Hello from Janice Min
A new streaming analyst joins The Ankler and more highlights
Happy Sunday from The Ankler! For those of you who don’t know me, I am partners with Richard Rushfield in this little experiment to make entertainment reporting and commentary more interesting, provocative and meaningful.
This is a quick note to update you on a few things around here. First, I want to introduce to you our new weekly columnist known as Entertainment Strategy Guy. A former business-side executive at a major — major! — Hollywood entity, he now, under anonymity, writes under said nom de newsletter analyzing the streaming wars. His column this week is classic ESG — a debunking of and skepticism around popular entertainment business narratives. In his new post, he uses data to counter the “winner-take-all” theory of streaming (looking at you, Netflix) and, through four charts, reveals how the game everyone thought would be played in 2021 changed. Plus: his questions for 2022, whose answers very well may serve as industry bellwethers. Look for more ESG each and every week.
A few other highlights:
The Ankler Hot Seat podcast premiered, hosted by me, Richard Rushfield and Tatiana Siegel. We had a lot of fun talking about Don’t Look Up, the surprise winner of the most downloaded streaming app of 2021, and Scott Rudin, whereby Tatiana (whose reporting led to his industry ouster) revealed a few more tidbits never shared before about her story. We also had on best-selling author Michael Wolff, who had just returned from lunch with Michael Mailer, son of Norman Mailer, at — where else — Michael’s restaurant in New York City in the wake of...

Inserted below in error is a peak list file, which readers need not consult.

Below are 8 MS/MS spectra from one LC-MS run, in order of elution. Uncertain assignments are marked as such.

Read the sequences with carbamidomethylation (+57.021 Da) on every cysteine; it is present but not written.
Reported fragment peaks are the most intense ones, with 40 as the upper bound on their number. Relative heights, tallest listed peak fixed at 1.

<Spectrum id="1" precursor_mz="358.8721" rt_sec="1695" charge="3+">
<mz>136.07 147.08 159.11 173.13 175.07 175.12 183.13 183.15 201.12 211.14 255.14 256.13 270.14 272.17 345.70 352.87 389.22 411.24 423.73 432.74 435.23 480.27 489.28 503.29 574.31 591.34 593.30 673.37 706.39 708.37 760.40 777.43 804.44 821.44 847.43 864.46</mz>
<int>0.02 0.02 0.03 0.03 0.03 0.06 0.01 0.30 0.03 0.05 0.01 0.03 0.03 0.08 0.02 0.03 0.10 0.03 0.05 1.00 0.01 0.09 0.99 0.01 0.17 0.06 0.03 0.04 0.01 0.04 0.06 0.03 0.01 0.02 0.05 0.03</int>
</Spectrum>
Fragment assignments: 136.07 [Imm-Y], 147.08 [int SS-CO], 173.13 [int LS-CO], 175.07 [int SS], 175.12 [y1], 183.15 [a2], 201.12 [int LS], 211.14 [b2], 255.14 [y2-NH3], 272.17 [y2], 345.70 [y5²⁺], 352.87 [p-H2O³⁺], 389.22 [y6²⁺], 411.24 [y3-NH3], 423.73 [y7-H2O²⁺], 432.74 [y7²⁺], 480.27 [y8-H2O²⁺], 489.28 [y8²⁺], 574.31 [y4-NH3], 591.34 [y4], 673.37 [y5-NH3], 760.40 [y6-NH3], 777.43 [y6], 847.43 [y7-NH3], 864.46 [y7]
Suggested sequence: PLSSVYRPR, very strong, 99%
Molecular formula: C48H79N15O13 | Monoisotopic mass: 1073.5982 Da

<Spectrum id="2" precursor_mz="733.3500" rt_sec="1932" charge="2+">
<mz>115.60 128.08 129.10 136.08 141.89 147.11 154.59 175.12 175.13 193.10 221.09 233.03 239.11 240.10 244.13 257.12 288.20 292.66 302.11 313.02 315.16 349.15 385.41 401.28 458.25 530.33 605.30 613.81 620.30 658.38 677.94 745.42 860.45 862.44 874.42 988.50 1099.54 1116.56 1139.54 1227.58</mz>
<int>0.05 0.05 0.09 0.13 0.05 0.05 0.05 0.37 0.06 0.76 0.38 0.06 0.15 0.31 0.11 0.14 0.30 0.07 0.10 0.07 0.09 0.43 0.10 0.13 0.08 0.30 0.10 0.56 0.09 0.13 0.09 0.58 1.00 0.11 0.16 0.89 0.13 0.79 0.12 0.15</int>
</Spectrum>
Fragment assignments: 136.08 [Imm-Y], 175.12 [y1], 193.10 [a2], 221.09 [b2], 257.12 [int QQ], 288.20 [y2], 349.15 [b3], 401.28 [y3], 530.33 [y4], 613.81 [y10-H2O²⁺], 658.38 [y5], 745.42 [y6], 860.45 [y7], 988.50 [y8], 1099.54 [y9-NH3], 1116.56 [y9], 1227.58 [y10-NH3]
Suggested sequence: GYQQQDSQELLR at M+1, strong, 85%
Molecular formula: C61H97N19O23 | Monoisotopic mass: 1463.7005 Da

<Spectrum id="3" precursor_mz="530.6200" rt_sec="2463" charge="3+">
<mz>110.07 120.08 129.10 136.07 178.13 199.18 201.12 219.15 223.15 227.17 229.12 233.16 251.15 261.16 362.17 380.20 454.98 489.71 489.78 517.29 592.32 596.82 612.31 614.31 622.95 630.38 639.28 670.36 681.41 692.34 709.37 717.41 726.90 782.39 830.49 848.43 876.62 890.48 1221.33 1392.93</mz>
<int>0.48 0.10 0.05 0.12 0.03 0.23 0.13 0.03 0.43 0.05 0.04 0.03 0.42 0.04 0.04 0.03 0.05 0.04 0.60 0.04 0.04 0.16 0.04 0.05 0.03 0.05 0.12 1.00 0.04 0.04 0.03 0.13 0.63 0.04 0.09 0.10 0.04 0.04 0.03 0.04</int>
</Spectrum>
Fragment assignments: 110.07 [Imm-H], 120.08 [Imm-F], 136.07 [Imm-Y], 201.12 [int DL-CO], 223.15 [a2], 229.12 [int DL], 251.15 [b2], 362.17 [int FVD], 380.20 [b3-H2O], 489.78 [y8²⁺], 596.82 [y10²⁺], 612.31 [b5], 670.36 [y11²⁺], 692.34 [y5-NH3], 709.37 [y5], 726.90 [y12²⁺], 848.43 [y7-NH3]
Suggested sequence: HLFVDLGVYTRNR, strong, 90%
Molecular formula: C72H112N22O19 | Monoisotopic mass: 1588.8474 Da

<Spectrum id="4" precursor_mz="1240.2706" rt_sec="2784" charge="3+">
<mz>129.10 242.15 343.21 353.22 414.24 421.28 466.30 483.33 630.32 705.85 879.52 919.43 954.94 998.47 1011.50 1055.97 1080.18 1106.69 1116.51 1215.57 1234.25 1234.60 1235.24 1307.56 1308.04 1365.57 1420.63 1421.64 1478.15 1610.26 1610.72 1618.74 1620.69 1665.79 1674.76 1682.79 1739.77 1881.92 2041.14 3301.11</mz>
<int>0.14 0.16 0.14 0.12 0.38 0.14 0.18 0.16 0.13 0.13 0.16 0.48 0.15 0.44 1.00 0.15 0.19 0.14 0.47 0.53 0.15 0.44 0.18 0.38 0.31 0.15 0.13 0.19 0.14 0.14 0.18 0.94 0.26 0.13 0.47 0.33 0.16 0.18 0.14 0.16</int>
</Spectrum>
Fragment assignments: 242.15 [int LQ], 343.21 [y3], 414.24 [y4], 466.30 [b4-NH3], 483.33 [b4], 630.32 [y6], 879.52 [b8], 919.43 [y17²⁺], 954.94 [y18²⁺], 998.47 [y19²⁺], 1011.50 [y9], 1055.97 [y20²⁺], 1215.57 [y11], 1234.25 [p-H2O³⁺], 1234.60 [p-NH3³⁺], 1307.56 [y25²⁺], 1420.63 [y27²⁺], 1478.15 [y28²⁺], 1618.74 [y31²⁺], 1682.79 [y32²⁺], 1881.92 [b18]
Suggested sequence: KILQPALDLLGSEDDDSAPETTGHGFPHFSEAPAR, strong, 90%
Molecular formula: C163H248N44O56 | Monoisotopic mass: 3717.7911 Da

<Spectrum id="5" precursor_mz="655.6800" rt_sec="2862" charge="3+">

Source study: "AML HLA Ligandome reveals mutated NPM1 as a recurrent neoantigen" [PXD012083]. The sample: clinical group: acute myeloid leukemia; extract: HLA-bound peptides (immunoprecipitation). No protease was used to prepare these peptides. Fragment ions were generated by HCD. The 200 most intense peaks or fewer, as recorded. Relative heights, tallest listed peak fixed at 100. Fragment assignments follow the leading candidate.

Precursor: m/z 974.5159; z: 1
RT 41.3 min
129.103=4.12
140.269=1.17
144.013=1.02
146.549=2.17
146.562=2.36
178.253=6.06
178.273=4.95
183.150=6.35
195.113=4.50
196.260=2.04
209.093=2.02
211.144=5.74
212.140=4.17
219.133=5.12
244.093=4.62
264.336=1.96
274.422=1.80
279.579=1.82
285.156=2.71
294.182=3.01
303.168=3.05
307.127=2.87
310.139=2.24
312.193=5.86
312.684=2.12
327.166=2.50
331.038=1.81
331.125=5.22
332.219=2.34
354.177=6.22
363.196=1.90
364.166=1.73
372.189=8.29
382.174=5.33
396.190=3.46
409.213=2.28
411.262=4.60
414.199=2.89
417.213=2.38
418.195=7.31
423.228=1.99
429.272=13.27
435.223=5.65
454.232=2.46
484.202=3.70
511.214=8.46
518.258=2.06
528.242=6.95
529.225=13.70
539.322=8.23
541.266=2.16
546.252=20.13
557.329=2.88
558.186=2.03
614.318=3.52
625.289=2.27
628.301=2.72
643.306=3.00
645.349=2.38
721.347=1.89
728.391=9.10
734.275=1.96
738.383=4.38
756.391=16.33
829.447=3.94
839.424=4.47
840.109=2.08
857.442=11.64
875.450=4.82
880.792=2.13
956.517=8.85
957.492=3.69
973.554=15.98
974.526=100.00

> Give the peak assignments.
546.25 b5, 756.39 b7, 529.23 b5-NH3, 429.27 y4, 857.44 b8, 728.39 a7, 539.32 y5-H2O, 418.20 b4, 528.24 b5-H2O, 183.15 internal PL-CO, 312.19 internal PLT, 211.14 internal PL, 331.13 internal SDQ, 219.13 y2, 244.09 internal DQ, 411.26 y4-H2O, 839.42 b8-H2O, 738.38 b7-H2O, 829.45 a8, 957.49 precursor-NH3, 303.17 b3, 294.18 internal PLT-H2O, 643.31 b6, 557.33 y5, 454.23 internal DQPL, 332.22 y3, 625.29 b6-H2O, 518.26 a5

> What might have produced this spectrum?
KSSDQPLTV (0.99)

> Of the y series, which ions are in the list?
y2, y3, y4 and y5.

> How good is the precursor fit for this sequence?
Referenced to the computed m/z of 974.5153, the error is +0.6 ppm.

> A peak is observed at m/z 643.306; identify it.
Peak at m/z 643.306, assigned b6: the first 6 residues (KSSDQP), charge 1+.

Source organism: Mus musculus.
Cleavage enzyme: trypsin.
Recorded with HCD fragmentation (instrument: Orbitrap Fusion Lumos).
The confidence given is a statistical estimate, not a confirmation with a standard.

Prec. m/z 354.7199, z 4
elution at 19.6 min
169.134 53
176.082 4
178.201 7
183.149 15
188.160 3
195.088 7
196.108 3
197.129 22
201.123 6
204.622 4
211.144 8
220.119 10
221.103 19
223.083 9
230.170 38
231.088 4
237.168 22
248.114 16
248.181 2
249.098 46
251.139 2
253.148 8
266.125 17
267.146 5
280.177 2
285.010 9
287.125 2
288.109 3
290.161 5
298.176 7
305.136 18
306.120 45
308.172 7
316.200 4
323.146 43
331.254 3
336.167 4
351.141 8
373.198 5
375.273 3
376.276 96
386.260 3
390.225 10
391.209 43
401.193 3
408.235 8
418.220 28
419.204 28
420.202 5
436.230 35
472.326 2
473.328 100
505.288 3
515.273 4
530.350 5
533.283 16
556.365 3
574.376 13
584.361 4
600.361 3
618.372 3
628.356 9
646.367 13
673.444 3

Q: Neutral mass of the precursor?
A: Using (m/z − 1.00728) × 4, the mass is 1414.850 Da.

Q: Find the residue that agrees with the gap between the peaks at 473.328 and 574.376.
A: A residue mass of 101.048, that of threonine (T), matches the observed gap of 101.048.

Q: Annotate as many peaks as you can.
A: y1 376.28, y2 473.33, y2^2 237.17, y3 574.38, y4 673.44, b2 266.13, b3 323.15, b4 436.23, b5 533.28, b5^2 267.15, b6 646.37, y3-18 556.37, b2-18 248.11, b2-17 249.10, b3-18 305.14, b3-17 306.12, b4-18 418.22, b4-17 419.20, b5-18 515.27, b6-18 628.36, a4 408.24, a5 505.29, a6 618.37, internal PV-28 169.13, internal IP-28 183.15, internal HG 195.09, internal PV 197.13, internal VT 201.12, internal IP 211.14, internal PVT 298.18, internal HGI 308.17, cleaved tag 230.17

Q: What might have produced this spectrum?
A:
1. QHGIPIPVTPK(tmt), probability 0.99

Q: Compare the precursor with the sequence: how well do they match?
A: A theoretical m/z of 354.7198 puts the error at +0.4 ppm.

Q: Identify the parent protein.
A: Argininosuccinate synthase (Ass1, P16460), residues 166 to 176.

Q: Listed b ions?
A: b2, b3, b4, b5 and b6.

The Norman Mailer frenzy. In the world of media, it’s always a sign of something big when your outlet sparks a trending topic on Twitter. And on Monday, Michael Wolff’s column for The Ankler did just that. A longtime contributor for me at The Hollywood Reporter, Michael is now better known as a best-selling author of 10 books, including a trio of titles that captured the frenetic rise and fall of Donald Trump. Never one to shy from controversial topics, he broke news that a collection of Norman Mailer’s essays had been abandoned by Random House, reporting that among the reasons given to the Mailer family were that a junior staffer objected to the title of the author’s 1957 “The White Negro” essay. By week’s end, the collection had landed at a new publisher, Skyhorse Publishing, which has put out books from messy authors abandoned by other houses, including those from Woody Allen, Roger Stone and Alan Dershowitz. One hidden gem in Michael’s story: a current email he excerpted from a top Hollywood buyer to a top Hollywood agent laying out why current politics, events and controversy must be avoided at all costs. “It isn’t, in fact, the work that causes concern,” wrote Michael, “but rather the prospect of controversy itself that scares corporate entities away.”
Hollywood’s other cancel culture. Don’t miss Richard’s column about our ongoing pandemic meltdown, with everything yet again getting packed up in mothballs — farewell (again) IRL Sundance, awards shows, and so on. (Did you know tonight was the Golden Globes? No? You are not alone). In his funny, smart, and savage way, Richard poses an existential question for the industry: “We are long past being disabused of the notion that the world can't survive without its Oscar circuit, or without Hollywood self-congratulatory pageantry in general. But the indifference at this point makes one wonder if not only does the world not mind if they go away, they might actively prefer that much of it never come back.” Scathingly, he adds: “The new times come with a new ethos, a new Zeitgeist. And so much of what Hollywood does — not just what it makes but in all the pomp and hype around it — falls under the category of bloated, ponderous, self-regard that belongs to another era.”
Please stay tuned for more Ankler this week, including a new “Ankler Hot Seat” podcast with me, Richard and Tatiana on Wednesday.